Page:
Court rules that law that would shut down Mississippi’s sole abortion clinic is unconstitutional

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In the latest salvo in the battle to keep Mississippi’s only abortion clinic open, the 5th U.S. Circuit Court of Appeals ruled that the law designed to shut it down is unconstitutional.

“Pre-viability, a woman has the constitutional right to end her pregnancy by abortion. H.B. 1390 effectively extinguishes that right within Mississippi’s borders,” the judges wrote. While the state argued that Mississippians could always just cross the border to get an abortion in another state, the court said that’s not a good enough excuse for violating their citizen’s rights. “Mississippi may not shift its obligation to respect the established constitutional rights of its citizens to another state.” 

Admitting privilege laws have been passed in many southern states, with different responses from the courts. Texas’s admitting privilege law, identical to Mississippi’s, was upheld by another 5th Circuit panel last year. It seems that the courts consider closing the very last clinic in a state more extra-specially burdensome than shutting down half of the clinics in a state. While legally that may be, in the real world, in which people are actually trying to access abortions, it’s clear that neither Mississippi nor Texas are meeting the health care needs and constitutional rights of large swaths of their residents.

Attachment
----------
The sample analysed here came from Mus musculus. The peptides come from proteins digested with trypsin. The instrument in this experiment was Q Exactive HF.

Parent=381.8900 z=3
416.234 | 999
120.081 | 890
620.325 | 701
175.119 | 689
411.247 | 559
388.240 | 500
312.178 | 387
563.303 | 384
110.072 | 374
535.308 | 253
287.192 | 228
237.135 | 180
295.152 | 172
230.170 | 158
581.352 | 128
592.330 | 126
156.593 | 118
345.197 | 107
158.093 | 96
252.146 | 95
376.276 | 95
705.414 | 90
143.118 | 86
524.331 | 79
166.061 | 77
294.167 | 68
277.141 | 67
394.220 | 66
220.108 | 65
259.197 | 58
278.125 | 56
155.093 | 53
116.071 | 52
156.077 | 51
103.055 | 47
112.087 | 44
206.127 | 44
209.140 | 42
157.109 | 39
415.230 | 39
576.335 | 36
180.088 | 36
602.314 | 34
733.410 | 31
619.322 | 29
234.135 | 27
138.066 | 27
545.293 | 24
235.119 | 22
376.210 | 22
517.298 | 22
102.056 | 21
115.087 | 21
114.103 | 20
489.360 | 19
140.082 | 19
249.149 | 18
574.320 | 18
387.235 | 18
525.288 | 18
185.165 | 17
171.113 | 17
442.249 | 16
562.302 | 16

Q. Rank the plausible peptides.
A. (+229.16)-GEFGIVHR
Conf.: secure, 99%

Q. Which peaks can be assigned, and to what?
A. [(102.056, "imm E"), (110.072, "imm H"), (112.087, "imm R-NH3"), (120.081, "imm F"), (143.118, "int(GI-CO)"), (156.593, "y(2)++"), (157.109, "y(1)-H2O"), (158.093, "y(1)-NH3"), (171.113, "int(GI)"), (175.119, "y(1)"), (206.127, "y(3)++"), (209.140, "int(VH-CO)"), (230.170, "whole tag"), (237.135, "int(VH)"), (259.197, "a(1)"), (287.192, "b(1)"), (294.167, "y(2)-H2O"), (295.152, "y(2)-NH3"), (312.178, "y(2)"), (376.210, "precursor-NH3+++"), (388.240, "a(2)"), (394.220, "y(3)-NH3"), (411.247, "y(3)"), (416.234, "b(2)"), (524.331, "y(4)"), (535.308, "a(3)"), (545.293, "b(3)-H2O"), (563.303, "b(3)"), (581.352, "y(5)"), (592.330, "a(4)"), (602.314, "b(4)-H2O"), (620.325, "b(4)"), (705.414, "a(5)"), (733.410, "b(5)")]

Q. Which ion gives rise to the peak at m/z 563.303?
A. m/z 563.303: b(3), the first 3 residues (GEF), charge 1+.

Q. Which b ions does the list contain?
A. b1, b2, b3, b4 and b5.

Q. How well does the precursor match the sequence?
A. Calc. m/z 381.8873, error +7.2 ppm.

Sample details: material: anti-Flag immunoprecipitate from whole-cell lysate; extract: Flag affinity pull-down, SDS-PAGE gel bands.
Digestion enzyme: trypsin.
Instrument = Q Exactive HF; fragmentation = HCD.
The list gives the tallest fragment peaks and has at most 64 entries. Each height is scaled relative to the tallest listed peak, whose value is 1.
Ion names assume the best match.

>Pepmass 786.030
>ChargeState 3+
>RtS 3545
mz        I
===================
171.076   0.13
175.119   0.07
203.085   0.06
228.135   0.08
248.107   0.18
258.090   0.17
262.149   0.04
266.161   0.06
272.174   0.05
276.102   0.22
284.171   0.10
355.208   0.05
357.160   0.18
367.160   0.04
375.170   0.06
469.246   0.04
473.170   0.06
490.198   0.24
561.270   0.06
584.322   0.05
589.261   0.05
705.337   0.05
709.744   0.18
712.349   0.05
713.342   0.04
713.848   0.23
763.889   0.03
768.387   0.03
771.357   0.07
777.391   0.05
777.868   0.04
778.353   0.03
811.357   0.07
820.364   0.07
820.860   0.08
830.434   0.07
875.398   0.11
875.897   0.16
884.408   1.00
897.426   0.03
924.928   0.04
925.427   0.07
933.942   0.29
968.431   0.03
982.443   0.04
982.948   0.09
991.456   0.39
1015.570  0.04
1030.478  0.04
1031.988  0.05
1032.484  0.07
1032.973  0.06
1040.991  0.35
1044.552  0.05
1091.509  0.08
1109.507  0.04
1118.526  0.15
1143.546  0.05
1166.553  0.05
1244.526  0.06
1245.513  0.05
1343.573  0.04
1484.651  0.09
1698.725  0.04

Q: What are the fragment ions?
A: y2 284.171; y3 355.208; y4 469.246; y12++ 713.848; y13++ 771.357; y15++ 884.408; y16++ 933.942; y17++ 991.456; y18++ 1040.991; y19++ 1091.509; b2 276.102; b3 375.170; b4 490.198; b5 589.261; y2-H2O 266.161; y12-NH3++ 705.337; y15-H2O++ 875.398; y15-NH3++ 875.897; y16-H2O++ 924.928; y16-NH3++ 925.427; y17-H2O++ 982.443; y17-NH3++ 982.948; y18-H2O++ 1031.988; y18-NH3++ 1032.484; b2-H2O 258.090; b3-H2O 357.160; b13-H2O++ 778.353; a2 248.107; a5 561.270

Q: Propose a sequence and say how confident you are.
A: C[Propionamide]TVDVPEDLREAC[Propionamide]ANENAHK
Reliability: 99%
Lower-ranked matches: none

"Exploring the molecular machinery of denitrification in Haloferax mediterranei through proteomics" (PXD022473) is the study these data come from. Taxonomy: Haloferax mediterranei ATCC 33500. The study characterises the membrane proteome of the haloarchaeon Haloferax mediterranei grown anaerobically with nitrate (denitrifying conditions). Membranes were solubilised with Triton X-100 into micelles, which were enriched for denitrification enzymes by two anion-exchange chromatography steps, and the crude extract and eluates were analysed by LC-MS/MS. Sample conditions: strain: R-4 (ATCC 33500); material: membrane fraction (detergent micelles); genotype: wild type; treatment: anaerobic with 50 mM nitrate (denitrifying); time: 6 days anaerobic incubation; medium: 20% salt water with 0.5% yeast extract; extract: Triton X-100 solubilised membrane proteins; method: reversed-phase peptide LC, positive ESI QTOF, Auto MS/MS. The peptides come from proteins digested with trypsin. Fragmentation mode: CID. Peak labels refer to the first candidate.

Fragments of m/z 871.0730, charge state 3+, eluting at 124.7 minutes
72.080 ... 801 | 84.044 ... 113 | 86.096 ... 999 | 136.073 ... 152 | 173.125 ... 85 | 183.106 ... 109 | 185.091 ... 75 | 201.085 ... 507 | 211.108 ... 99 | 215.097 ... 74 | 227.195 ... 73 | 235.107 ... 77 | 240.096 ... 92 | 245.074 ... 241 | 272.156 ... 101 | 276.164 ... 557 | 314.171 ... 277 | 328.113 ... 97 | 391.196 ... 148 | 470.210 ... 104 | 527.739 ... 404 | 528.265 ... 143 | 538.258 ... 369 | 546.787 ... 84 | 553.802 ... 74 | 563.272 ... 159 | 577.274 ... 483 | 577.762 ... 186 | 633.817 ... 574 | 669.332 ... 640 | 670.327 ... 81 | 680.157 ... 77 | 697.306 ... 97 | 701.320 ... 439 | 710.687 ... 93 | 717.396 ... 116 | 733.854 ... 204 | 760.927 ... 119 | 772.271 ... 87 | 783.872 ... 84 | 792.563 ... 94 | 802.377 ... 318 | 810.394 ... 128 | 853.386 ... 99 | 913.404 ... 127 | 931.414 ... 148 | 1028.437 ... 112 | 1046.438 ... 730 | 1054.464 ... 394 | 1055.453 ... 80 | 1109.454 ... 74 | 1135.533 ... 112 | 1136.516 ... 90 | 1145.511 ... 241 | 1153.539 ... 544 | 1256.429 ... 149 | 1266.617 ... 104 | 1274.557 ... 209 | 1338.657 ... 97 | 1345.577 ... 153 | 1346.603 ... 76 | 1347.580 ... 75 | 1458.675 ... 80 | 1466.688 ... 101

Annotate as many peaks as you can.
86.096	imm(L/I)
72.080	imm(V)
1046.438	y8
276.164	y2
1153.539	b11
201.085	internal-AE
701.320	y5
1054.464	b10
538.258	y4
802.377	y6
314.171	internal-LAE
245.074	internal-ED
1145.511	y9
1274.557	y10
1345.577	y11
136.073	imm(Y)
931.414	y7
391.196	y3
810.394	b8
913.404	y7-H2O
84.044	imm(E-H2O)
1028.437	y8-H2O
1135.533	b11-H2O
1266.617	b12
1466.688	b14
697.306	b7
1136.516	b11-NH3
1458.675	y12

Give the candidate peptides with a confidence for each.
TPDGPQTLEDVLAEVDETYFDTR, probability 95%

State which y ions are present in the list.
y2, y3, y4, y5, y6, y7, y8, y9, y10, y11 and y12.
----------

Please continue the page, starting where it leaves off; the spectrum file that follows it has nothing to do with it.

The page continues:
Women in the Rio Grande Valley are no less fucked just because they are “free” to travel 250 miles to San Antonio to end their pregnancies. Mississippi, a state of nearly 3 million people, still has just one single place to get an abortion. And the fact that a conservative court has to step in to ensure even that tells you all you need to know about how precarious the right to abortion in this country really is.

Maya DusenberyMaya Dusenbery is an Executive Director of Feministing.

Atlanta, GA

Maya Dusenbery is an Executive Director in charge of Editorial at Feministing. Maya has previously worked at NARAL Pro-Choice New York and the National Institute for Reproductive Health and was a fellow at Mother Jones magazine. She graduated with a B.A. from Carleton College in 2008. A Minnesota native, she currently lives, writes, edits, and bakes bread in Atlanta, Georgia.

Maya Dusenbery is an Executive Director of Feministing in charge of Editorial.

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